"There is a sense that many women 40+ are struggling with where they are in life. They are asking themselves, 'Is this all there is to life?'"

Without a doubt, present and future healthcare costs is the biggest concern. My husband and I are both self-employed and pay a high cost in monthly premiums. I was born in Trinidad and lived the majority of my life in Canada, before immigrating to the USA in late 2013. As a Canadian, I often took it for granted how accessible and affordable basic health care was to me, until I moved to the States and learned how the healthcare system operates and its complexity.

Advice For Other Women

If I could turn back time and impart wisdom on my younger self, I would tell her to never marry her self worth to her net worth and to not numb her pain through mindless spending. I also married my ex-husband when I was 24 and divorced him at the age of 30. Although living through the divorce was a very painful process, I know that it was absolutely the best decision for both him and myself. My ex-husband and I are both thriving in life and that is a desirable end result.

"Focus on building your self-esteem and financially advocate for yourself, whether in the workplace or as a business owner."

I encourage women to savour their youth and take advantage of it as well. It may not feel fun to save and invest, but if they do, they will surely thank themselves down the road. They have time to weather the fluctuations of the market, so it’s important to educate themselves about investing and make financial decisions from a place of confidence. Also, they should focus on building their self-esteem and financially advocate for themselves, whether in the workplace or as a business owner.

How To Reach Kassandra

Her website and blog: www.kassandradasent.com
Email: kassandra@kassandradasent.com
Facebook: Minding Your Money
Twitter: @kassandradasent
Instagram: @kassandradasent


  1. Great lessons to be had here. Like her, I waited too long to get serious about retirement (and I don't even have a debt lifestyle to blame for it -- just procrastination and anxiety), and am similarly kicking myself. But as she said, what's done is done. At least we're both taking strides now to deal with retirement.

    I'm not quite sure why she thinks she can't contribute to retirement because of her business, but then again I don't know all the intricacies of retirement accounts so there could be something I'm missing. I'd urge her to consult a CFP at least once to find out what her options are. At the very least, she's probably eligible to create a SEP or individual 401(k) plan that would let her contribute.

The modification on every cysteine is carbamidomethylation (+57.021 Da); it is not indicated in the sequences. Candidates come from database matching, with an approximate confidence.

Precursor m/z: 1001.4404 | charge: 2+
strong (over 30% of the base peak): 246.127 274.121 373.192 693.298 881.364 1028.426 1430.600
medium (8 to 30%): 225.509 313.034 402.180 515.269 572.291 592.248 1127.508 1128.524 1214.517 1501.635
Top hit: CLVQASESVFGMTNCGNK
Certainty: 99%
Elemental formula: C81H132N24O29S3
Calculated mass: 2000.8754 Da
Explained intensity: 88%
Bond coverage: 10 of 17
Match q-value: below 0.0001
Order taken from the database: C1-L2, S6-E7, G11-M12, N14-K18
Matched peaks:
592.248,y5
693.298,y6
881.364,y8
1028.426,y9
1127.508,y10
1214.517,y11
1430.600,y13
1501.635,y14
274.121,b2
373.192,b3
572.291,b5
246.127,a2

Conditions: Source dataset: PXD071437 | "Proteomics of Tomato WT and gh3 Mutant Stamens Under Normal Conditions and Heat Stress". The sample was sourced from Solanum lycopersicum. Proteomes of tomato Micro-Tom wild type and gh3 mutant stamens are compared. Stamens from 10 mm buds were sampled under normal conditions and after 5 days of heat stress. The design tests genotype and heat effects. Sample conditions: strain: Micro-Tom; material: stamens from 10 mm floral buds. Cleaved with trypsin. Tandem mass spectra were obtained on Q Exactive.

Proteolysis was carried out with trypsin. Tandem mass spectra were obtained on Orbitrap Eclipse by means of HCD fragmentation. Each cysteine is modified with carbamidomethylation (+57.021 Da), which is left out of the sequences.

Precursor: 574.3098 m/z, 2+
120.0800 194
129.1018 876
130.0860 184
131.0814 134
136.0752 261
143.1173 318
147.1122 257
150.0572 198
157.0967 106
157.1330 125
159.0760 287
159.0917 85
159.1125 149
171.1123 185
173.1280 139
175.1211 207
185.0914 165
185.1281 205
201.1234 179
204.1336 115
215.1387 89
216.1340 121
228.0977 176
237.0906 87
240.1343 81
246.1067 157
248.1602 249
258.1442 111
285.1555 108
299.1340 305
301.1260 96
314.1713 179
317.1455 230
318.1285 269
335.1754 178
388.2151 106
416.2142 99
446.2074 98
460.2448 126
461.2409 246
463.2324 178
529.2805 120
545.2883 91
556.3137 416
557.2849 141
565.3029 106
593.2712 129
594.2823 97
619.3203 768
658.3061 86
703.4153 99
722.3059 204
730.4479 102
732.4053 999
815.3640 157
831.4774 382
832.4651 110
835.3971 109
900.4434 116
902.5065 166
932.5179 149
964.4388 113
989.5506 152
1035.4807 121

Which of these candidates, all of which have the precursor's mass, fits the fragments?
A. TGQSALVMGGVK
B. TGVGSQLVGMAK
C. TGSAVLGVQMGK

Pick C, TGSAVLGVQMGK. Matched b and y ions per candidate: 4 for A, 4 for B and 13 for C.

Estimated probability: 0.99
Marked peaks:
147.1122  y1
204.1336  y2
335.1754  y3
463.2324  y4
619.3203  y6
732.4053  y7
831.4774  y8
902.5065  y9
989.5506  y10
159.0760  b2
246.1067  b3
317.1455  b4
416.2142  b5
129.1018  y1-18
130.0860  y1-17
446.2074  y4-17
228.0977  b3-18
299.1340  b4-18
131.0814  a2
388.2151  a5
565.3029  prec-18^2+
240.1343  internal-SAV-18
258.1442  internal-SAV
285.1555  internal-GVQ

1. Hi Abigail, thanks for commenting and I enjoyed your reading your perspective in the first installment! I know that I can contribute to retirement and I already have a Solo 401k. The issue is that with running a business, cash flow is imperative so I prefer to conserve cash for most of this year until I know whether I need more of it, as opposed to immediately deploying the funds into the market. At year end, I'll make my retirement contributions.

      Thank you @76kProject for inviting me to share my thoughts about Finances After 40!

  2. Ahhh, this series is so good! Kassandra, thanks for sharing your story! I'm in my early twenties and right now we're very focused on debt payment, but we're still contributing to our 401ks, and half the time I question this decision because I really want the debt gone, but it's so good to hear other people remind me just how important investing is for our future. :-D

    1. Hi Moriah! Thanks for taking the time to read it. I know the feeling of wanting your debt gone. I did focus on paying off my debt almost exclusively to everything else and it took about 3.5 yrs instead of the planned 5 yrs. However, if you get employer matching contributions, or bonuses or any extra money, I wholeheartedly support taking a portion and investing in your retirement while you're paying off debt.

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  5. Somehow I missed that you were speaking at Lola in Seattle (or I forgot?). PLEASE let's make some time for tea while you're here :)